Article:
We don’t have the results of this latest test back yet. We still have to return to the equestrian-themed urology office and discuss the findings. Hopefully, the news will be good. And hopefully he won’t have to undergo any more radiology tests.

I’m sure that’s what Kenneth the Technician hopes for all the time.

Snowboarding

Colin grew up skiing. Besides soccer, it’s what gets his blood pumping. However, it’s a passion he has to keep at bay living here in beach country. He misses it terribly and begrudgingly takes yearly trips to Mountain High or Bear Mountain just to satisfy his cravings.

The lack of mountains with snow makes it difficult for our children to get exposure to such downhill activities. But Colin decided to take Warren up to Bear Mountain this year and give him the opportunity to try it out for the first time. He let him choose between snowboarding and skiing. He chose snowboarding, “So I can get practice for skateboarding,” he said. What a California kid.

Colin and Warren left at 4AM on Saturday morning and drove the 3.5 hours to the resort by Big Bear Lake. Colin reports that Warren chatted the entire trip down. Nothing like an excited 6-year-old to keep you alert in the wee hours of the morning.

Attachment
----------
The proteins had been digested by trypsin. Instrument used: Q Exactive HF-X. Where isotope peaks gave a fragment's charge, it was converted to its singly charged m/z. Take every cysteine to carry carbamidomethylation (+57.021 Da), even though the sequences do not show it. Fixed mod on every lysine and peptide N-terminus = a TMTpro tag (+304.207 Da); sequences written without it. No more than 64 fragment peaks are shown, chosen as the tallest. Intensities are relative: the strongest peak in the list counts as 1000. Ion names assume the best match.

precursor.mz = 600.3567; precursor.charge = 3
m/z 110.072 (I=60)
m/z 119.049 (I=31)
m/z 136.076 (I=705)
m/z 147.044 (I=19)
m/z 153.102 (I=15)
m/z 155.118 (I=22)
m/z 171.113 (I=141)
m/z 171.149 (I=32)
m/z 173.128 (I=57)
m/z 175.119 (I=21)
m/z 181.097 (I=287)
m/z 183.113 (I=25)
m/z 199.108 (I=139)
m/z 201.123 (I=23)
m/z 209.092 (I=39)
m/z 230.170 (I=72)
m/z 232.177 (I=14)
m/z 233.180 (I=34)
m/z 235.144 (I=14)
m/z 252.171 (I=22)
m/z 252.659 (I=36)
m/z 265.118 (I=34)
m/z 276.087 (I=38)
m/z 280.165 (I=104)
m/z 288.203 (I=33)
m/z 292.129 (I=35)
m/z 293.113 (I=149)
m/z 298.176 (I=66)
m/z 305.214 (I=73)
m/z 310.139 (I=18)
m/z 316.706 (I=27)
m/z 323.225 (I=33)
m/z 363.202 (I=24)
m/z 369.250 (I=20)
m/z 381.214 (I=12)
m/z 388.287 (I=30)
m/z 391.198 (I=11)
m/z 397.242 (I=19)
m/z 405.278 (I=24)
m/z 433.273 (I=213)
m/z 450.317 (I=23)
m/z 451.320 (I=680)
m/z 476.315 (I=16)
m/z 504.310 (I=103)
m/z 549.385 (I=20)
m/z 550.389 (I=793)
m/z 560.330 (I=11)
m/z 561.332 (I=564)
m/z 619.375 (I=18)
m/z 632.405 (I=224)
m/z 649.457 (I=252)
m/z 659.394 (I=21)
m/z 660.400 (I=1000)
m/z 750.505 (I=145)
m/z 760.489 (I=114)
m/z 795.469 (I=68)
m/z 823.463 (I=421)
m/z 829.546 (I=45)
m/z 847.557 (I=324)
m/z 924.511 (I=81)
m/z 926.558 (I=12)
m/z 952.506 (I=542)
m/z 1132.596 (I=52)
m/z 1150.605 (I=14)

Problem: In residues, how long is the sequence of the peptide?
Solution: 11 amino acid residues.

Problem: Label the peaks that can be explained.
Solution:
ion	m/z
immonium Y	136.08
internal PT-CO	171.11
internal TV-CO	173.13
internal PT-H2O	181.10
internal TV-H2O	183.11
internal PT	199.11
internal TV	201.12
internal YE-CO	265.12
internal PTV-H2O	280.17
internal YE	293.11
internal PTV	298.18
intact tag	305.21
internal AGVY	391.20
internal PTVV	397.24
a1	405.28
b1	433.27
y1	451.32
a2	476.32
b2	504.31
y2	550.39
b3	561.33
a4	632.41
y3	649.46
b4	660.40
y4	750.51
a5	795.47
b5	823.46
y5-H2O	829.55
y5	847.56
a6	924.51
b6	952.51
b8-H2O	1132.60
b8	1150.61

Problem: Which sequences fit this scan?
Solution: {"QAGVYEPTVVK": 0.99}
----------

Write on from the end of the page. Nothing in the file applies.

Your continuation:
Wanting to give him the best chance of success, Colin enrolled him in a day class for beginning snowboarders. We weren’t sure how he’d take to the adventure, especially the chair lift, but he did surprisingly well.

He got up on the board and had some moments of downward momentum.

He also had quite a few moments of sitting around, thanks to a full class.

But despite some boredom waiting his turn, he had a really good attitude. He tried everything and had a good time, especially when Colin took him up by himself during the second half of the day.

Even though he was clearly worried about the chair lift, Colin said he grabbed on when told and made in onto the seat without requiring the operator to stop it. He held on super tight to the bar across his lap, but didn’t freak out. He even dismounted without problem. Better than I had anticipated!